David Bourget (Western Ontario)
David Chalmers (ANU, NYU)
Rafael De Clercq
Jack Alan Reynolds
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Philosophical Studies 149 (3):602-611 (2010)
Although cognitive scientists have learned a lot about concepts, their findings have yet to be organized in a coherent theoretical framework. In addition, after twenty years of controversy, there is little sign that philosophers and psychologists are converging toward an agreement about the very nature of concepts. Doing without Concepts (Machery 2009) attempts to remedy this state of affairs. In this article, I review the main points and arguments developed at greater length in Doing without Concepts
|Keywords||categorization concept concept combination dual-process eliminativism exemplar induction meaning natural kinds prototype reference theory|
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References found in this work BETA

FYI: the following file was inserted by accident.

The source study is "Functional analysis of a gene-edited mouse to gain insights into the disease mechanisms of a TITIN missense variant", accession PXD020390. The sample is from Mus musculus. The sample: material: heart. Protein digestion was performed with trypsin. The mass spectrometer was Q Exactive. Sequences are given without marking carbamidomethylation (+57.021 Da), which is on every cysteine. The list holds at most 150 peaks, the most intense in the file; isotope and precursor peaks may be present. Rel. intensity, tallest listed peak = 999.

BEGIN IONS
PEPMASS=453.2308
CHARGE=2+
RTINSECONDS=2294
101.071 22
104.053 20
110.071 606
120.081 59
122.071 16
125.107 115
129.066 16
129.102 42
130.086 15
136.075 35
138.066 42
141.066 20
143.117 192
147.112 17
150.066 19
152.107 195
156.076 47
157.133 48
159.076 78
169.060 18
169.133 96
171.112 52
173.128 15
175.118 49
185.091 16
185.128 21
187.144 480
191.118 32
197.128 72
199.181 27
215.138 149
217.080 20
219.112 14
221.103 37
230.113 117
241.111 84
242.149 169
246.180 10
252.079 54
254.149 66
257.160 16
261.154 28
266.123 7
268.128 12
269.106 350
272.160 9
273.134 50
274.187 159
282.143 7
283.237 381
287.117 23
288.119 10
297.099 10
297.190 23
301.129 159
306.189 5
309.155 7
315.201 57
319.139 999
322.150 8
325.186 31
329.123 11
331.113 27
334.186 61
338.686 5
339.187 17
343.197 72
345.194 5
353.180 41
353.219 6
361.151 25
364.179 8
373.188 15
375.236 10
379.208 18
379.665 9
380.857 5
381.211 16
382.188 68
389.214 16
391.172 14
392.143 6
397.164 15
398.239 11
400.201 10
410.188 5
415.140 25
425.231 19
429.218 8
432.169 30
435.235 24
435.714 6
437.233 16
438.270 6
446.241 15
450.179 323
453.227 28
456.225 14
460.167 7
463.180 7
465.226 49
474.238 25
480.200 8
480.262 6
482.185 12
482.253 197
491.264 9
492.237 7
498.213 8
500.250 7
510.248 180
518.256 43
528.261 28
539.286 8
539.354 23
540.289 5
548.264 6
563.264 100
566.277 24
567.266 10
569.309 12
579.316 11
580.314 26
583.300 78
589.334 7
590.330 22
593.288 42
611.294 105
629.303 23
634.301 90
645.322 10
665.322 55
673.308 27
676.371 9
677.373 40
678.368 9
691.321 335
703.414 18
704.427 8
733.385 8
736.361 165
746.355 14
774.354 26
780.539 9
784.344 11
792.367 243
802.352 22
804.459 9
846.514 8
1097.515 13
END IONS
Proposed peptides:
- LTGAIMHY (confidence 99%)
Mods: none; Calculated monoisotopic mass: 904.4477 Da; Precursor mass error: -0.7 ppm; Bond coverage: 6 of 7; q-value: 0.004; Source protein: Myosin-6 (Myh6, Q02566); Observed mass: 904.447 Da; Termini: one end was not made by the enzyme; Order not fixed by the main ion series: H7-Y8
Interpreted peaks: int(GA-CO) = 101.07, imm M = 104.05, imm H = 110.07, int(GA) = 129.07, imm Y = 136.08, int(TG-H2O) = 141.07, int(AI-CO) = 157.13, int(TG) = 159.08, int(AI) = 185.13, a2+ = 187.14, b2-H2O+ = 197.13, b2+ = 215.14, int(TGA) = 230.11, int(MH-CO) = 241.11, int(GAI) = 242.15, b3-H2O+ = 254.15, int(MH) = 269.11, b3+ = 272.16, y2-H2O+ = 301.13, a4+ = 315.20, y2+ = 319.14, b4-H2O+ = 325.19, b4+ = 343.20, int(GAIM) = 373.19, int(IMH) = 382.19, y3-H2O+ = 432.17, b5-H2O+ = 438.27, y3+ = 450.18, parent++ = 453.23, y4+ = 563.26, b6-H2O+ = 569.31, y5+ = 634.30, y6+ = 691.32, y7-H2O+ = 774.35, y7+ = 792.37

L. W. Barsalou (1982). Context-Independent and Context-Dependent Information in Concepts. Memory and Cognition 10:82-93.
Lawrence Barsalou (1987). The Instability of Graded Structure: Implications for the Nature of Concepts. In U. Neisser (ed.), Concepts and Conceptual Development: Ecological and Intellectual Factors in Categorization. Cambridge University Press. 101-140.
Lawrence W. Barsalou (1999). Perceptual Symbol Systems. Behavioral and Brain Sciences 22 (4):577-660.
Lawrence W. Barsalou, W. Kyle Simmons, Aron K. Barbey & Christine D. Wilson (2003). Grounding Conceptual Knowledge in Modality-Specific Systems. Trends in Cognitive Sciences 7 (2):84-91.
Paul Bloom (1996). Intention, History, and Artifact Concepts. Cognition 60 (1):1-29.
Citations of this work BETA
Edouard Machery (2011). Thought Experiments and Philosophical Knowledge. Metaphilosophy 42 (3):191-214.
Antonio Diéguez (2013). Life as a Homeostatic Property Cluster. Biological Theory 7 (2):180-186.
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Stephen Laurence & Eric Margolis (1999). Concepts and Cognitive Science. In Eric Margolis & Stephen Laurence (eds.), Concepts: Core Readings. MIT. 3--81.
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